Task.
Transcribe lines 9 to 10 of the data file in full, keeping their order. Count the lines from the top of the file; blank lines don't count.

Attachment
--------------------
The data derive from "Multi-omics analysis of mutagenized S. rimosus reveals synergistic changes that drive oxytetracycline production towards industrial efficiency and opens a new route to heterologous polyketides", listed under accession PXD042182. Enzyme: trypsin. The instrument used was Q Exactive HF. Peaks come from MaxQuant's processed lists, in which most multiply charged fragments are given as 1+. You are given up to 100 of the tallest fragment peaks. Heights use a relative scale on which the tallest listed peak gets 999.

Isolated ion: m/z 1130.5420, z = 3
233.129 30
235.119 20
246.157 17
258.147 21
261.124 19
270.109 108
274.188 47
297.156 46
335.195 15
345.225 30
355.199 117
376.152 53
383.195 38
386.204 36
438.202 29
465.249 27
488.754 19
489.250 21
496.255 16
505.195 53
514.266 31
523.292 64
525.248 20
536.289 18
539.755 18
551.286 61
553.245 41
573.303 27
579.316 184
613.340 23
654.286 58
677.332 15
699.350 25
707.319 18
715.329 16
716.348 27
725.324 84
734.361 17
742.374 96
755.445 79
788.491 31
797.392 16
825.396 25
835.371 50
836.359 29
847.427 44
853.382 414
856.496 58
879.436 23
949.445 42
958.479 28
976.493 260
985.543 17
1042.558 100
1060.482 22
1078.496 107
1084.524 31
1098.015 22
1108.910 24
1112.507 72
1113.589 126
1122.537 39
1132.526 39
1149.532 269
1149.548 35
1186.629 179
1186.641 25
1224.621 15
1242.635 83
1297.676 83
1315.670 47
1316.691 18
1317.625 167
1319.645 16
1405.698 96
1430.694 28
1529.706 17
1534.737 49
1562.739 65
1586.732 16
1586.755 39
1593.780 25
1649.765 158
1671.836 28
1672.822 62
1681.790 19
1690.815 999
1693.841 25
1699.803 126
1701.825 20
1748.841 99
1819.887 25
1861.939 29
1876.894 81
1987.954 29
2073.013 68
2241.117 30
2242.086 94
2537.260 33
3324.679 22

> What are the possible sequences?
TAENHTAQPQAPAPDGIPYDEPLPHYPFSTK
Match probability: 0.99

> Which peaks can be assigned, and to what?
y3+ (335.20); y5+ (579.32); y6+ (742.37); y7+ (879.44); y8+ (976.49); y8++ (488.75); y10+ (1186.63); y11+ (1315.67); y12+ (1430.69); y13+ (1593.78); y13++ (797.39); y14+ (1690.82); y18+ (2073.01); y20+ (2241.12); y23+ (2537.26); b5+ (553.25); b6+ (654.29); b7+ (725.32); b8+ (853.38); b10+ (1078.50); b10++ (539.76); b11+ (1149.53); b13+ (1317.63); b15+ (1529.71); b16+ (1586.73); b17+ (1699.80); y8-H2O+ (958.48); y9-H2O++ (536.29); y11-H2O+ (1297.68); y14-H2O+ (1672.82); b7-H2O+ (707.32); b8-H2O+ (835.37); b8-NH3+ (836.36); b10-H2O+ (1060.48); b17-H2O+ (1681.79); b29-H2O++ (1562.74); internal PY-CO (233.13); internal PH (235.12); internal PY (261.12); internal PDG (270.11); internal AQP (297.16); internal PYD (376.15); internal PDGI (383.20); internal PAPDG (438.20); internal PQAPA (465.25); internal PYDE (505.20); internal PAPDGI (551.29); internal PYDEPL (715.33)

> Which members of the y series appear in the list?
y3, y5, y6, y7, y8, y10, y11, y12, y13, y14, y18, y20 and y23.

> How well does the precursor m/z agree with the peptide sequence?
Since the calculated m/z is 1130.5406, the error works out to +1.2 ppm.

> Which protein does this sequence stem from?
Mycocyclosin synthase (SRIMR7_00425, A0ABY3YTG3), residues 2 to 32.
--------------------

274.188 47
297.156 46